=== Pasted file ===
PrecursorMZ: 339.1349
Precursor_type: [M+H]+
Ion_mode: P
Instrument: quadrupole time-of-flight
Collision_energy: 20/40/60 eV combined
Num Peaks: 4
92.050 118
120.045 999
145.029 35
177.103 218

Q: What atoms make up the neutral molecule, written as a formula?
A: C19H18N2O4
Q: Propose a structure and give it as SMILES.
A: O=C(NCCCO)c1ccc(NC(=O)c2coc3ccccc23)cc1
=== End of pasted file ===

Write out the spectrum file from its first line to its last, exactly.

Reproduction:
PrecursorMZ: 339.1349
Precursor_type: [M+H]+
Ion_mode: P
Instrument: quadrupole time-of-flight
Collision_energy: 20/40/60 eV combined
Num Peaks: 4
92.050 118
120.045 999
145.029 35
177.103 218

Q: What atoms make up the neutral molecule, written as a formula?
A: C19H18N2O4
Q: Propose a structure and give it as SMILES.
A: O=C(NCCCO)c1ccc(NC(=O)c2coc3ccccc23)cc1